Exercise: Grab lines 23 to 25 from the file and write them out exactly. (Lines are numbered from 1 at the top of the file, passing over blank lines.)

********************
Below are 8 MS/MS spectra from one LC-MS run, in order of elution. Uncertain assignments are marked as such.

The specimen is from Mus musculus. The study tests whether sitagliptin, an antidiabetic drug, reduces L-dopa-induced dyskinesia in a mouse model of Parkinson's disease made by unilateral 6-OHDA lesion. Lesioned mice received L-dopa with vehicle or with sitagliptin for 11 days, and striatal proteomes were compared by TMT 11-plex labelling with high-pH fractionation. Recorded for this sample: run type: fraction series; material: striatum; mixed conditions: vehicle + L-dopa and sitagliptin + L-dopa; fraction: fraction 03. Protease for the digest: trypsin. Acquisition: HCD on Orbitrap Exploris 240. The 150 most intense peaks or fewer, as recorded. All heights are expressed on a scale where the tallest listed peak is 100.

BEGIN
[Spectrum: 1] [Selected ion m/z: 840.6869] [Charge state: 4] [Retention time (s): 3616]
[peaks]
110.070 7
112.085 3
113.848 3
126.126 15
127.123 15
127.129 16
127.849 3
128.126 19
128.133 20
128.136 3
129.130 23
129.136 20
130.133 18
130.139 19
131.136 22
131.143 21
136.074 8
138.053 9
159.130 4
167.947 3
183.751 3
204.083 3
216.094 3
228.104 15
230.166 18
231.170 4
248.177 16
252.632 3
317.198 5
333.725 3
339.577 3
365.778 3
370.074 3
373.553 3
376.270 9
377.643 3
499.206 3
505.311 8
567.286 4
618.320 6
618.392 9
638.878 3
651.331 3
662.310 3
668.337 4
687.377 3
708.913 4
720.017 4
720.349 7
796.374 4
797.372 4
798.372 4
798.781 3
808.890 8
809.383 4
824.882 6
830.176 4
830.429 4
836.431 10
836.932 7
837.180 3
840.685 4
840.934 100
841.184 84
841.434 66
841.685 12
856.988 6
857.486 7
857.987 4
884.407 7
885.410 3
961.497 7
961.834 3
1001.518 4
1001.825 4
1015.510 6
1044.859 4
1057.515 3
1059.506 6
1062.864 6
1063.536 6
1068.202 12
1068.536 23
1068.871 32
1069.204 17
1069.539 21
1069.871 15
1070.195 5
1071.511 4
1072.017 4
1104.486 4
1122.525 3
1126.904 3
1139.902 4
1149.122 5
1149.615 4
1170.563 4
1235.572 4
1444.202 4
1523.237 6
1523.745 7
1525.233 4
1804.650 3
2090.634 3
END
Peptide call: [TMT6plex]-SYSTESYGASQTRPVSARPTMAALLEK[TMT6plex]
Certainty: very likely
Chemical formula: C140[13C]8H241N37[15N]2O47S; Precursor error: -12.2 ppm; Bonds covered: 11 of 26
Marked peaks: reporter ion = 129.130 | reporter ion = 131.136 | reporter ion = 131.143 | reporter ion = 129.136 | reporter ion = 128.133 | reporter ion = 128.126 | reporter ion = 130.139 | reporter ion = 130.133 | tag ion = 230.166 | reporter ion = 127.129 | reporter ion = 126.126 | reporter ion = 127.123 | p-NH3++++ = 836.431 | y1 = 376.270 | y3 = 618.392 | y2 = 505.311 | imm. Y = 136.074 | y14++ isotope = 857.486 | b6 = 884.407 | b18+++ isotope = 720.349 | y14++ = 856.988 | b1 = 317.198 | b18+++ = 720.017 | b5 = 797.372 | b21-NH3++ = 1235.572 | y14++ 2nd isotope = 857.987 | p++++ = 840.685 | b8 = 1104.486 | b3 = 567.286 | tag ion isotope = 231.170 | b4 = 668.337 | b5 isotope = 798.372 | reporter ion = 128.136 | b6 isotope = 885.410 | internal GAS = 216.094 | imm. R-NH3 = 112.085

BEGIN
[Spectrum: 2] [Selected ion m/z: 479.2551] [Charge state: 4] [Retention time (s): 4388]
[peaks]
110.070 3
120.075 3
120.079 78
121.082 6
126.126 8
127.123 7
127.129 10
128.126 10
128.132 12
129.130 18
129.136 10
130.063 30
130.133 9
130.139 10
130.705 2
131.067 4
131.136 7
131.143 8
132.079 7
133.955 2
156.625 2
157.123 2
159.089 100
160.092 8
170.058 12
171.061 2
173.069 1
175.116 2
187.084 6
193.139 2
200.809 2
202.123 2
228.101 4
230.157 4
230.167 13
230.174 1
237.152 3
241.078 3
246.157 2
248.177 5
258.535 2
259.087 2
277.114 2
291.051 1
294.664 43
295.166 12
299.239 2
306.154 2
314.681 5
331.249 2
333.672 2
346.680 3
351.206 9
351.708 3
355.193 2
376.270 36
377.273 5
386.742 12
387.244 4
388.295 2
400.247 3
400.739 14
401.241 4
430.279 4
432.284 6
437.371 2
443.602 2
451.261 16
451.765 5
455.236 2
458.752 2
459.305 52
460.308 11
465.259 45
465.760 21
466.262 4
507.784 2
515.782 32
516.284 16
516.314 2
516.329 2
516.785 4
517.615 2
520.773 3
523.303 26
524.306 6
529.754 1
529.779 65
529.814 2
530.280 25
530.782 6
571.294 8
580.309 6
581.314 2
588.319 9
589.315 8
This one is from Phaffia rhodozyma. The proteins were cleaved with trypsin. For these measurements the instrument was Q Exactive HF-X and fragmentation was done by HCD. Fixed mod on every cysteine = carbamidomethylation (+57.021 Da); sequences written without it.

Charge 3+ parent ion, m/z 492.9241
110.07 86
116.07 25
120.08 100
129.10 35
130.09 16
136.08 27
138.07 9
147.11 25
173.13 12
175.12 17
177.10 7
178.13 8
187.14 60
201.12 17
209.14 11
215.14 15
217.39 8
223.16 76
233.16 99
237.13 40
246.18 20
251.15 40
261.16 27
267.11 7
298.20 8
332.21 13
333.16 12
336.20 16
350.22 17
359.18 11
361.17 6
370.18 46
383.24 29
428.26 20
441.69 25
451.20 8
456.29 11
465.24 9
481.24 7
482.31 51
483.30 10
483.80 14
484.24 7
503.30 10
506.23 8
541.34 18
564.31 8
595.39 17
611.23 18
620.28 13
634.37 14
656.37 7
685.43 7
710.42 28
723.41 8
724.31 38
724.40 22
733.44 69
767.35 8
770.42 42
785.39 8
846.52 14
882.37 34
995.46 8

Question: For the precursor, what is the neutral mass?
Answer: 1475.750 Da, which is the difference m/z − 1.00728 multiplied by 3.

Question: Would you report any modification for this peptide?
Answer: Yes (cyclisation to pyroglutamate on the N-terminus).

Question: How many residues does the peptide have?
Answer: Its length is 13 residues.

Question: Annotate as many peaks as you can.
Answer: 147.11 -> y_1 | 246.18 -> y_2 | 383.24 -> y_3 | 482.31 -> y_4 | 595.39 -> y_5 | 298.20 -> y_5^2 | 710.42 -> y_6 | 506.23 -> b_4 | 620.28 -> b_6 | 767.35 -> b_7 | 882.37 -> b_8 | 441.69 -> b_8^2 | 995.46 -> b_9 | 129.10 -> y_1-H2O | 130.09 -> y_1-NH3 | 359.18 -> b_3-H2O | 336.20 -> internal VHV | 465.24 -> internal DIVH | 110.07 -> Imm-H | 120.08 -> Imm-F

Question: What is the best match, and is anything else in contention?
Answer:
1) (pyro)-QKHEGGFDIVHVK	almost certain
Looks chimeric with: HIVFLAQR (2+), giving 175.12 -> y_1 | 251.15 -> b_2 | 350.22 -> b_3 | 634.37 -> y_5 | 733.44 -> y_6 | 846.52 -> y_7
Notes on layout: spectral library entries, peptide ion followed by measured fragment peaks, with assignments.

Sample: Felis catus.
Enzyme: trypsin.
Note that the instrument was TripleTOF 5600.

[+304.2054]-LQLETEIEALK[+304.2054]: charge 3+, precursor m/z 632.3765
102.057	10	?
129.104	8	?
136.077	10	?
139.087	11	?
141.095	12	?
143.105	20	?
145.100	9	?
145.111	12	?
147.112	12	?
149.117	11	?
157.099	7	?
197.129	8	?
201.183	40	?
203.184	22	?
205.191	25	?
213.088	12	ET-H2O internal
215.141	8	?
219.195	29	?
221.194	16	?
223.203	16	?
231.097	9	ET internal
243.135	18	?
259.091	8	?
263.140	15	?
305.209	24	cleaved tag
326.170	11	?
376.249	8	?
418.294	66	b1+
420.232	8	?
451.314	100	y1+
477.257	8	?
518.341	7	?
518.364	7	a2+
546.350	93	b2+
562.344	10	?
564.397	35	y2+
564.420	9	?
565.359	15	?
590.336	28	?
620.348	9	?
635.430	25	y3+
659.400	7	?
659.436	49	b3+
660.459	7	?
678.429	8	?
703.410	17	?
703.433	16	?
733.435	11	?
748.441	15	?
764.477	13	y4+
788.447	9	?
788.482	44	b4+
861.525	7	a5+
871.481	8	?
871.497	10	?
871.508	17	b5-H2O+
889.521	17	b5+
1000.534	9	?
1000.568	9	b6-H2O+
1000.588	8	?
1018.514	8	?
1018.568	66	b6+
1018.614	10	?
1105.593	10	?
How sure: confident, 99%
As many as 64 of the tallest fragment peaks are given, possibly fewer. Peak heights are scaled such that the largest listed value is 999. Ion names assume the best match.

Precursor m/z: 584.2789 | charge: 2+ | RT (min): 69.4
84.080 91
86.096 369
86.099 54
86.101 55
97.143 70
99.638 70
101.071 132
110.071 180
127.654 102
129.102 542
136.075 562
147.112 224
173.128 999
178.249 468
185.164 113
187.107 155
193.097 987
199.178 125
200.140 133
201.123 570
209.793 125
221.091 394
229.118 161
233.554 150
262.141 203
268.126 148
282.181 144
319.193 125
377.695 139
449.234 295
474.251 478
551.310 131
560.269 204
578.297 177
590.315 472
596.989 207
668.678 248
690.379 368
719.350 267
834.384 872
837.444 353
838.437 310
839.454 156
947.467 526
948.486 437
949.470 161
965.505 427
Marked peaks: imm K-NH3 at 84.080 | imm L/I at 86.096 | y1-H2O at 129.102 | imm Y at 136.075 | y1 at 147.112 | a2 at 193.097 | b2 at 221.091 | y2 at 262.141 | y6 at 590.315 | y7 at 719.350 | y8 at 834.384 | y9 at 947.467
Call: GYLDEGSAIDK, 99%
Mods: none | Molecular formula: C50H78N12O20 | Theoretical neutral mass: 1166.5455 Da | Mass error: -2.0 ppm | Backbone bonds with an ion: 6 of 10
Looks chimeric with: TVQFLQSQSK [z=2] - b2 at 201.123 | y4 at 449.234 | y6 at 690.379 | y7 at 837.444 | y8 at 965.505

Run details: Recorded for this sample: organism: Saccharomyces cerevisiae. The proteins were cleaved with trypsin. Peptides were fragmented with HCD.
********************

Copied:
138.053 9
159.130 4
167.947 3